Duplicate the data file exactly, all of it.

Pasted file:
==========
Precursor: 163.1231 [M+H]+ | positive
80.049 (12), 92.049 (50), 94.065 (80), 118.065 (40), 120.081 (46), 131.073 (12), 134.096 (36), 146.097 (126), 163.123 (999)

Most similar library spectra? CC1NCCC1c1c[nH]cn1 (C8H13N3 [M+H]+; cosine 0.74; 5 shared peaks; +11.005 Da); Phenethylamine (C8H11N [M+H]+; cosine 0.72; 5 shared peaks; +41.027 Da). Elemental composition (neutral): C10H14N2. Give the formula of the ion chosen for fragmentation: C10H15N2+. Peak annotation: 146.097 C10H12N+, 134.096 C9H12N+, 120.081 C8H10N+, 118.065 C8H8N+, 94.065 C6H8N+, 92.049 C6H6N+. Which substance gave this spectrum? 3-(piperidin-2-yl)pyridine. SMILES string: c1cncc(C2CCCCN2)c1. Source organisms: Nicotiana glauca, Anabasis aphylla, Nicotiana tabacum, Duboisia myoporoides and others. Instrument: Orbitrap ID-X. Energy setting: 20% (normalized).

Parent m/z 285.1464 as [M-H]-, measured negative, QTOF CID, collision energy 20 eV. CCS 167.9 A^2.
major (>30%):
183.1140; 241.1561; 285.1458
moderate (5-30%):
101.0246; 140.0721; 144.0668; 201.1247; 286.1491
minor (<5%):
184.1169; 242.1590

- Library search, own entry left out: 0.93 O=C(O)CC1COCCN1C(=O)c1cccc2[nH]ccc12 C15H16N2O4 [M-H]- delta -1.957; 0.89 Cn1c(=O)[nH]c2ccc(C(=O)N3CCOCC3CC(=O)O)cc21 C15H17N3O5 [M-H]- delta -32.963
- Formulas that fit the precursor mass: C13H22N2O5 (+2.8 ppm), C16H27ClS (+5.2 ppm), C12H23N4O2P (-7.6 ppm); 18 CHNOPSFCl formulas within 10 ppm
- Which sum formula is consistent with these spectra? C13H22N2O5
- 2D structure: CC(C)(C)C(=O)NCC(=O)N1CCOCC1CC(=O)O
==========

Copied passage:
Precursor: 163.1231 [M+H]+ | positive
80.049 (12), 92.049 (50), 94.065 (80), 118.065 (40), 120.081 (46), 131.073 (12), 134.096 (36), 146.097 (126), 163.123 (999)

Most similar library spectra? CC1NCCC1c1c[nH]cn1 (C8H13N3 [M+H]+; cosine 0.74; 5 shared peaks; +11.005 Da); Phenethylamine (C8H11N [M+H]+; cosine 0.72; 5 shared peaks; +41.027 Da). Elemental composition (neutral): C10H14N2. Give the formula of the ion chosen for fragmentation: C10H15N2+. Peak annotation: 146.097 C10H12N+, 134.096 C9H12N+, 120.081 C8H10N+, 118.065 C8H8N+, 94.065 C6H8N+, 92.049 C6H6N+. Which substance gave this spectrum? 3-(piperidin-2-yl)pyridine. SMILES string: c1cncc(C2CCCCN2)c1. Source organisms: Nicotiana glauca, Anabasis aphylla, Nicotiana tabacum, Duboisia myoporoides and others. Instrument: Orbitrap ID-X. Energy setting: 20% (normalized).

Parent m/z 285.1464 as [M-H]-, measured negative, QTOF CID, collision energy 20 eV. CCS 167.9 A^2.
major (>30%):
183.1140; 241.1561; 285.1458
moderate (5-30%):
101.0246; 140.0721; 144.0668; 201.1247; 286.1491
minor (<5%):
184.1169; 242.1590

- Library search, own entry left out: 0.93 O=C(O)CC1COCCN1C(=O)c1cccc2[nH]ccc12 C15H16N2O4 [M-H]- delta -1.957; 0.89 Cn1c(=O)[nH]c2ccc(C(=O)N3CCOCC3CC(=O)O)cc21 C15H17N3O5 [M-H]- delta -32.963
- Formulas that fit the precursor mass: C13H22N2O5 (+2.8 ppm), C16H27ClS (+5.2 ppm), C12H23N4O2P (-7.6 ppm); 18 CHNOPSFCl formulas within 10 ppm
- Which sum formula is consistent with these spectra? C13H22N2O5
- 2D structure: CC(C)(C)C(=O)NCC(=O)N1CCOCC1CC(=O)O